Researchers build spin-polarized contacts on silicon

October 23, 2012 9:56 am | News | Comments

Naval Research Laboratory scientists have demonstrated that graphene can serve as a low resistance spin-polarized tunnel barrier contact which successfully enables spin injection/detection in silicon from a ferromagnetic metal. The graphene provides a highly uniform, chemically inert and thermally robust tunnel barrier free of defects and trap states which plague oxide barriers.

Method to improve electric field intensity could boost Raman scattering

October 22, 2012 1:23 pm | News | Comments

Surface-enhanced Raman scattering (SERS) is a sensitive technique used for the detection of trace amounts of chemicals. It is also one of the most promising for the nonlinear optical study of nanostructures. Researchers in China have identified a way to increase the sensitivity of this method by enhance local electrical fields around these structures. Single-molecule detection may be feasible.

Scientists find new route to large-scale quantum computing

October 22, 2012 1:14 pm | News | Comments

So far, quantum researchers have only been able to manipulate small numbers of qubits, not enough for a practical machine. But researchers at Princeton University have developed a method that may allow the quick and reliable transfer of quantum information throughout a computing device, potentially allowing engineers to build computers consisting of million of quantum bits.

Targeting solar geoengineering to minimize risk, inequality

October 22, 2012 9:30 am | News | Comments

By tailoring geoengineering efforts by region and by need, a new model promises to maximize the effectiveness of solar radiation management while mitigating its potential side effects and risks. The study explores the feasibility of using solar geoengineering to counter the loss of Arctic sea ice.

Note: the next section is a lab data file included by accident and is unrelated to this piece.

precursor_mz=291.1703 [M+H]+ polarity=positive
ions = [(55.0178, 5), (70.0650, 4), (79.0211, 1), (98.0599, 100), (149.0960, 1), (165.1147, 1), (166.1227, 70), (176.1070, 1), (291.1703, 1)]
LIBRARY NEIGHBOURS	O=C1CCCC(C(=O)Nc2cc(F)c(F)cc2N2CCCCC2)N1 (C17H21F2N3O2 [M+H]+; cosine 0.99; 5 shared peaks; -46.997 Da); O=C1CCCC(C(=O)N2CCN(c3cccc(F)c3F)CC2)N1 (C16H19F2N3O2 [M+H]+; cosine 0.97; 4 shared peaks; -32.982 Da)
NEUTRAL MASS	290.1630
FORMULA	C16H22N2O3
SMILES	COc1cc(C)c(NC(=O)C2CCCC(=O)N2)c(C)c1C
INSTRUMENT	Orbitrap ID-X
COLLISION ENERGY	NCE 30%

The nanomechanical signature of breast cancer

October 22, 2012 9:16 am | News | Comments

The spread of cancer cells from primary tumors to other parts of the body remains the leading cause of cancer-related deaths. Using atomic force microscopy, a research group in Europe has recently shown how the unique nanomechanical properties of breast cancer cells are fundamental to the process of metastasis.

The minimal microbe

October 19, 2012 1:27 pm | News | Comments

To study microbes and the complex communities they form in the environment, Argonne National Laboratory and three other national laboratories are collaborating to build a research tool called the Systems Biology Knowledgebase, or KBase. KBase aims to help with current data issues facing systems biology, but its goal is larger than data integration. The team seeks to advance research in two broad, important areas: plants and microbes.

Optical vortices packaged on a chip

October 19, 2012 9:01 am | News | Comments

An international research group has recently demonstrated integrated arrays of emitters of so call “optical vortex beams” onto a silicon chip. The generation of these “twisted” light beams, which do not propagate in straight rays, have typically relied on bulk optical elements such as plates, lenses, and holograms. The new emitters, however, are thousands of times smaller than conventional elements.

NRI to lead five-year effort to develop post-CMOS electronics

October 19, 2012 8:17 am | News | Comments

NIST announced the selection of the Nanoelectronics Research Initiative (NRI), a collaboration of several key firms in the semiconductor industry, to support university-centered research for the development of after-the-next-generation "nanoelectronics" technology. NRI consists of participants from the semiconductor industry, including GLOBALFOUNDRIES, IBM, Intel, Micron Technology, and Texas Instruments.